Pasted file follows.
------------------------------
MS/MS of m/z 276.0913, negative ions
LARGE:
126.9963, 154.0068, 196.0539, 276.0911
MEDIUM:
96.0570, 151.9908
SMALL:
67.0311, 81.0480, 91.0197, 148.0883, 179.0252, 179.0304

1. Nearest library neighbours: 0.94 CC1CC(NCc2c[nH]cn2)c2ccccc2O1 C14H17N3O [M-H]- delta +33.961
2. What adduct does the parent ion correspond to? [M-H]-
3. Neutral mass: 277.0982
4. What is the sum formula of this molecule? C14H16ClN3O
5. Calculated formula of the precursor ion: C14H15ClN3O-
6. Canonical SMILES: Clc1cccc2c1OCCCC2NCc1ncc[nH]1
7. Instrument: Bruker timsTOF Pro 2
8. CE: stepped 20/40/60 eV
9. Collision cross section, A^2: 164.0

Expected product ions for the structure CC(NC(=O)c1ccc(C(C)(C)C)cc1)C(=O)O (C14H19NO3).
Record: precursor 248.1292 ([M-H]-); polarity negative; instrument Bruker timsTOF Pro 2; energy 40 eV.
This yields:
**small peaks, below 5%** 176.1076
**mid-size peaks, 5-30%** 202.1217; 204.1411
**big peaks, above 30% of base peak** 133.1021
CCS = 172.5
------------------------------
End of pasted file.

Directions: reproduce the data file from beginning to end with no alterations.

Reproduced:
MS/MS of m/z 276.0913, negative ions
LARGE:
126.9963, 154.0068, 196.0539, 276.0911
MEDIUM:
96.0570, 151.9908
SMALL:
67.0311, 81.0480, 91.0197, 148.0883, 179.0252, 179.0304

1. Nearest library neighbours: 0.94 CC1CC(NCc2c[nH]cn2)c2ccccc2O1 C14H17N3O [M-H]- delta +33.961
2. What adduct does the parent ion correspond to? [M-H]-
3. Neutral mass: 277.0982
4. What is the sum formula of this molecule? C14H16ClN3O
5. Calculated formula of the precursor ion: C14H15ClN3O-
6. Canonical SMILES: Clc1cccc2c1OCCCC2NCc1ncc[nH]1
7. Instrument: Bruker timsTOF Pro 2
8. CE: stepped 20/40/60 eV
9. Collision cross section, A^2: 164.0

Expected product ions for the structure CC(NC(=O)c1ccc(C(C)(C)C)cc1)C(=O)O (C14H19NO3).
Record: precursor 248.1292 ([M-H]-); polarity negative; instrument Bruker timsTOF Pro 2; energy 40 eV.
This yields:
**small peaks, below 5%** 176.1076
**mid-size peaks, 5-30%** 202.1217; 204.1411
**big peaks, above 30% of base peak** 133.1021
CCS = 172.5